68 64 contact information to all participants and invited them to telephone, video-conference, and in-person meetings. The goals of these meetings were to help them process their experience and to provide data for assessment. The conversation guide (see Appendix VIII) followed the semistructured approach. 11 To accomplish both of these goals, I wrote open-ended questions. Basic questions opened each part of the discussion. I planned to use my judgment to determine when to probe more deeply and when to move on to the next question. The open-ended questions included the following: 1. How did the workshop impact your understanding of the biblical concept of gifts? 2. Do you have any questions from the teaching portion of the workshop? 3. What was your experience during the personal reflection time of the workshop? 4. What feedback did you receive during the community affirmation period? 5. What role would you like to fill? What possibilities do you see for yourself? 6. Is there anything you would like to add? I presented the workshop at a church in Tennessee in October and two churches in Georgia in November and December. Between the presentations, I met with the assessment team to assess the data as collected at that point. There were two key questions in this assessment. 11 Sensing, 107.
69 65 First, do the church members report a better understanding of their places in the church? Second, are the members following up by taking on the roles they discern? Using the data, the team suggested changes to implement for the second run of presentations. The following chapter presents the results of the workshop and these conversations.
70 CHAPTER 4: SUMMARY AND EVALUATION This project began with an assignment in my first Doctor of Ministry seminar, Spiritual Formation for Congregations. An assignment for that class was a project that would help our congregations with spiritual formation. Cordova Community had just completed the Natural Church Development process, and an identified area of growth was gift-based ministry. 1 I created a retreat to help our members in this area. Church leaders were concerned that those who needed the training most would not attend a retreat, so we converted it to a three-hour workshop, which I presented to the church on Sunday, September 28, There were two specific areas for growth at this event. First, at this event, I had participants complete a spiritual gifts inventory with appropriate warning about the lack of reliability and validation of the instrument. 2 They took the inventory during the reflection time, and my encouragement was to use it as a starter if helpful. During 1 Christian A. Schwarz, Natural Church Development: A Guide to Eight Essential Qualities of Healthy Churches (St. Charles, IL: ChurchSmart Resources, 2006). The strength and growth areas are identified by feedback from members on a survey. 2 Wilkes. 66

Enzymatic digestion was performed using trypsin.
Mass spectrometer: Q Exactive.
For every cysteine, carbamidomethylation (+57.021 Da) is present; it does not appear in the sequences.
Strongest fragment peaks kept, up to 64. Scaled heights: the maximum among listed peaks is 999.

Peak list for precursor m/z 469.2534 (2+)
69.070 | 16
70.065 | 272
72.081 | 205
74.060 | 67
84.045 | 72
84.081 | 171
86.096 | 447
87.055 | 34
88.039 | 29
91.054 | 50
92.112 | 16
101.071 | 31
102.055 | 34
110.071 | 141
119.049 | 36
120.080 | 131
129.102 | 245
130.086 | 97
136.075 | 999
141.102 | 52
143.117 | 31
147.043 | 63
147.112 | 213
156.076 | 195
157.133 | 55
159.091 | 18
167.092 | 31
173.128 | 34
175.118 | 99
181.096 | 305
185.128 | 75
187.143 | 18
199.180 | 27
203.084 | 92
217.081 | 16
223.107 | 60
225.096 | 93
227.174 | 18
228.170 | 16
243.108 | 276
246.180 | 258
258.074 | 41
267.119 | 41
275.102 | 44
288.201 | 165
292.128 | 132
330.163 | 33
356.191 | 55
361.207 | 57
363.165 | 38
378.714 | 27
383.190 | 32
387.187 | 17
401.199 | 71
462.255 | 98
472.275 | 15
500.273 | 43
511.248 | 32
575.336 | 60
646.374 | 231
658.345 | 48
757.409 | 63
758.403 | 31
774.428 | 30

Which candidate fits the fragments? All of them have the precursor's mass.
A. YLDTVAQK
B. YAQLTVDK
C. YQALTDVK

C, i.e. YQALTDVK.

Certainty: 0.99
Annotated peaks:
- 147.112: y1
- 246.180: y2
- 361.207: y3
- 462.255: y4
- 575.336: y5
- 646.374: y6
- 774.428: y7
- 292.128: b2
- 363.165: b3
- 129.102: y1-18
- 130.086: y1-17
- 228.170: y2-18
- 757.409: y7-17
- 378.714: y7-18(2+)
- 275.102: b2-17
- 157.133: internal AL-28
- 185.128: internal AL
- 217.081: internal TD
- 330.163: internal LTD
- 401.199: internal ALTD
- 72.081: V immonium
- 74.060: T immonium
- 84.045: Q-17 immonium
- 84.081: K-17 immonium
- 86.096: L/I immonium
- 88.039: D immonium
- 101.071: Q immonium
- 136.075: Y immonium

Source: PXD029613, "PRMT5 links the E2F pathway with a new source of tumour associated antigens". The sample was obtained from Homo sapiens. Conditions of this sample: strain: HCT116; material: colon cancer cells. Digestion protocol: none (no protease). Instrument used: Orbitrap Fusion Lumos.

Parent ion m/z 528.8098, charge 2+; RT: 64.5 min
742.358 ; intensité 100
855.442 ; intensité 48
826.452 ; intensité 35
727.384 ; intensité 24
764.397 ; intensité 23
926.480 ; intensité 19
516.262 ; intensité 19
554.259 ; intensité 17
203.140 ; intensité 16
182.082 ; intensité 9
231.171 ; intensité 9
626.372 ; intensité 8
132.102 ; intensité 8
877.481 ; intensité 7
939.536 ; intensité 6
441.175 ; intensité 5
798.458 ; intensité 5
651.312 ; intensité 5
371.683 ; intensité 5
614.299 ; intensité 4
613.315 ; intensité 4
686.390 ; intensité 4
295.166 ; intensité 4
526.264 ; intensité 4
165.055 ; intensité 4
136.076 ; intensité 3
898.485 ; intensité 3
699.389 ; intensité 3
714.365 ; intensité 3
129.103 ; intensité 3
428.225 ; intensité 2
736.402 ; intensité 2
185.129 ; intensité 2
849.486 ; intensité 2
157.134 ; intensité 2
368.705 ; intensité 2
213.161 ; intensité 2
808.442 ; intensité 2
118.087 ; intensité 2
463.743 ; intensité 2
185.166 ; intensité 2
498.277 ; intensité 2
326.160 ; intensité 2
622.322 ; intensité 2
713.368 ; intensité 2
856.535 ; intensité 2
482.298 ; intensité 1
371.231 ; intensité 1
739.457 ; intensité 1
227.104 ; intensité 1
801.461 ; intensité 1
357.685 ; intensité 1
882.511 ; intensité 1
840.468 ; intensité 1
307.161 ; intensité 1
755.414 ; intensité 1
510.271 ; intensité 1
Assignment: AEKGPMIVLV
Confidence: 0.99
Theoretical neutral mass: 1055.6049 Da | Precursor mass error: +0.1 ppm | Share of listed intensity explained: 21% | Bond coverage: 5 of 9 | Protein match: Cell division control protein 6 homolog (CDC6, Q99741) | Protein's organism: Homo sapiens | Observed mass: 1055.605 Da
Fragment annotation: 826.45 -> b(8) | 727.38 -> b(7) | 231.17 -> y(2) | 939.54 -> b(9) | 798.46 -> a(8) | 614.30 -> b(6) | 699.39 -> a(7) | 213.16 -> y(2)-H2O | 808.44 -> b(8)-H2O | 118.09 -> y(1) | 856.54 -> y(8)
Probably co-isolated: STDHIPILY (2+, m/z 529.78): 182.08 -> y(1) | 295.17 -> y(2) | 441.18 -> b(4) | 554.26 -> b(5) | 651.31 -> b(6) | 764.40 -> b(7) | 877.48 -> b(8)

71 67 the affirmation time, my perception was that people put more stock in the inventory than in their own reflection; so I did not use an inventory in the workshop after that time. Second, during the teaching portion I taught about the Greek work χάρισµα (charisma). One of the ministers (who encouraged me that this teaching is valuable) advised me that it helps the listeners to have a transliteration of Greek words. Therefore I included transliteration on my slides in subsequent presentations. Between that workshop and the project portion of the dissertation, I also presented versions of this material at the Northern Mississippi Youth Retreat (November 2014), Campus Encounter (Stillwater, Oklahoma, campus ministry conference, February 2015), Senatobia (Mississippi) Church of Christ (June 2015), Park Avenue (Memphis) Church of Christ (July 2015), a Harding University ministry capstone class (October 2016), and the Harding University Lectureship (September 2017). At some of these events I presented the teaching and merely discussed the reflection and affirmation sections since time did not permit a full workshop. In those cases, I encouraged participants to spend time in reflection and then to seek trusted Christian friends for affirmation.
72 68 With an outline for the workshop in place, I tweaked the workshop as I learned from additional presentations. At some locations (e.g., the youth retreat), I had no projection. I made a couple of different handouts to use without projection, and the handouts seemed to help people follow the teaching. For the project phase I used both slides and a handout. For the project phase of this dissertation, I conducted workshops for the Cordova Community Church of Christ Young Adult Ministry (Memphis area), Gwinnett Church of Christ (Metropolitan Atlanta, Georgia), and Campus View Church of Christ (Athens, Georgia). This brought the total number of workshops to ten. At each of these three workshops, an inside observer from the group, an outside observer, and I each made field notes and debriefed from these notes after each workshop. I used these notes and debriefings to adjust the workshop for the next event. Cordova Community Church of Christ The first workshop was for the young adult ministry at Cordova Community Church of Christ (see Chapter 1 for information about this congregation). The twelve participants were not at the workshop I conducted for the church in 2014, and some do not attend Cordova at all. The